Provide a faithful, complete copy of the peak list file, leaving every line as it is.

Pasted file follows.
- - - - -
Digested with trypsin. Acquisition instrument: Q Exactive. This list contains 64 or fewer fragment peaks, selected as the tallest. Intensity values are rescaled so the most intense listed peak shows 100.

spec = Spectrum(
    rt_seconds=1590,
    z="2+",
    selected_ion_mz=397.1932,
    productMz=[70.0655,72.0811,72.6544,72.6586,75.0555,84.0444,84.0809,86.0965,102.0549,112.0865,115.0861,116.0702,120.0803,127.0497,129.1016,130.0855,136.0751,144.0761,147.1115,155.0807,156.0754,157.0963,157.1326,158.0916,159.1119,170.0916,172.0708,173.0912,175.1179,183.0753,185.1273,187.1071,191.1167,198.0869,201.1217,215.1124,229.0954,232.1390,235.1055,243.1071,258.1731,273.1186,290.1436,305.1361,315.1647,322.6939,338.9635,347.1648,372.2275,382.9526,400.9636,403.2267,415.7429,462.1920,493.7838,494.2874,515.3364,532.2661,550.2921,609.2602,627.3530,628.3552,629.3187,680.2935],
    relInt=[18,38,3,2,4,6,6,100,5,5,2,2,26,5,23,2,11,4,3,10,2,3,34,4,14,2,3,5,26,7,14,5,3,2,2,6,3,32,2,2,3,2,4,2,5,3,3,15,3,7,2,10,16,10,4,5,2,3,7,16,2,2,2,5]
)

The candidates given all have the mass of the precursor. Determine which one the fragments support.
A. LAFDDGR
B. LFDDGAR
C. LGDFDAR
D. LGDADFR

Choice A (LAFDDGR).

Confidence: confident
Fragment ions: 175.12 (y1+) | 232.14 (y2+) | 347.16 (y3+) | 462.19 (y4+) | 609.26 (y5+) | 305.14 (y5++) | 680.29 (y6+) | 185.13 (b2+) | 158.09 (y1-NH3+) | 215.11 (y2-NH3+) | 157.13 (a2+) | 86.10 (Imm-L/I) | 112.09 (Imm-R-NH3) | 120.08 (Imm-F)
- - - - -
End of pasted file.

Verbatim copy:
Digested with trypsin. Acquisition instrument: Q Exactive. This list contains 64 or fewer fragment peaks, selected as the tallest. Intensity values are rescaled so the most intense listed peak shows 100.

spec = Spectrum(
    rt_seconds=1590,
    z="2+",
    selected_ion_mz=397.1932,
    productMz=[70.0655,72.0811,72.6544,72.6586,75.0555,84.0444,84.0809,86.0965,102.0549,112.0865,115.0861,116.0702,120.0803,127.0497,129.1016,130.0855,136.0751,144.0761,147.1115,155.0807,156.0754,157.0963,157.1326,158.0916,159.1119,170.0916,172.0708,173.0912,175.1179,183.0753,185.1273,187.1071,191.1167,198.0869,201.1217,215.1124,229.0954,232.1390,235.1055,243.1071,258.1731,273.1186,290.1436,305.1361,315.1647,322.6939,338.9635,347.1648,372.2275,382.9526,400.9636,403.2267,415.7429,462.1920,493.7838,494.2874,515.3364,532.2661,550.2921,609.2602,627.3530,628.3552,629.3187,680.2935],
    relInt=[18,38,3,2,4,6,6,100,5,5,2,2,26,5,23,2,11,4,3,10,2,3,34,4,14,2,3,5,26,7,14,5,3,2,2,6,3,32,2,2,3,2,4,2,5,3,3,15,3,7,2,10,16,10,4,5,2,3,7,16,2,2,2,5]
)

The candidates given all have the mass of the precursor. Determine which one the fragments support.
A. LAFDDGR
B. LFDDGAR
C. LGDFDAR
D. LGDADFR

Choice A (LAFDDGR).

Confidence: confident
Fragment ions: 175.12 (y1+) | 232.14 (y2+) | 347.16 (y3+) | 462.19 (y4+) | 609.26 (y5+) | 305.14 (y5++) | 680.29 (y6+) | 185.13 (b2+) | 158.09 (y1-NH3+) | 215.11 (y2-NH3+) | 157.13 (a2+) | 86.10 (Imm-L/I) | 112.09 (Imm-R-NH3) | 120.08 (Imm-F)